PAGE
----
How To Cope With Inflation Stress, According To Therapists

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Inflation isn’t just hard on our wallets, it’s hard on our minds. 

According to new research from MyEListing.com, which analyzed the U.S Census Household Pulse Survey on the level of stress caused by inflation in the last two months (as of September),  47% of the country is very stressed about price increases, 28% is moderately stressed and 19% is a little stressed. Only 6% of the country is not stressed at all. 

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Stress is a difficult weight to carry and, if left untreated, can take its toll on the body, causing a number of health issues including high blood pressure and heart disease, among other problems such as anxiety and depression. 

How can we endure the ongoing blows of inflation without letting it eat away at our mental health?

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Consider these exclusive tips from a variety of mental health workers, including financial therapists. 

Understand How You Feel About Money

“Getting to the root of how you feel about money now (anxious, avoidant, etc.) is key to understanding how you want to feel about money in the future (i.e., calm, relaxed, confident),” said Lindsay Bryan-Podvin, certified financial therapist (CFT-I). “Writing down or logging how you feel about money can help alleviate stress and strengthen your money mindset.”

Focus On the Here and Now

“Individuals should be extra cautious about checking things like retirement accounts if they’re 10+ years from retirement,” Bryan-Podvin said. “It’s a little like checking the weather for a trip you won’t be taking for years to come — highly inaccurate and likely to change. Reverting your attention to the things you can do today (writing down your financial goals, checking in with your money mood, etc.) will help boost financial confidence while staying grounded in the present moment.”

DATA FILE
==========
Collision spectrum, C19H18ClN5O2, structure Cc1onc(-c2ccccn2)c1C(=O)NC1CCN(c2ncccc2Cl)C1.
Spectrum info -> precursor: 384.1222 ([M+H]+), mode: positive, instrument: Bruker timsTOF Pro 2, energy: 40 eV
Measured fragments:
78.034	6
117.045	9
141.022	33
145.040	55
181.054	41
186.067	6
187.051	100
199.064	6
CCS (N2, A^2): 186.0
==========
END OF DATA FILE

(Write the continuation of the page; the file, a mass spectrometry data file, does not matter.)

Practice Free Stress Relief 

“Going for a long mindful walk in the mornings before starting the day may be helpful,” said Vanessa Williams, LCSW, a licensed therapist based in NYC. “Mindful walking is simply the practice of bringing your mind’s awareness to the surroundings around you when you are walking. Movement can be helpful in bringing your mind’s attention to your body and is a good source of stress relief. Sometimes when dealing with financial stress distractions are helpful, especially when you are doing everything you can and the rest is out of your control (i.e. the high rate of inflation).” 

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Practice Self-Compassion

“Remind yourself you are doing the best that you can in a pretty awful situation,” Williams said. “Practice loving kindness. Remind yourself you are doing the best that you can when you notice your self talk becoming critical to your financial situation. Accept the things you cannot change and take action on the things you can change about your financial situation.”

Ask For Help From Friends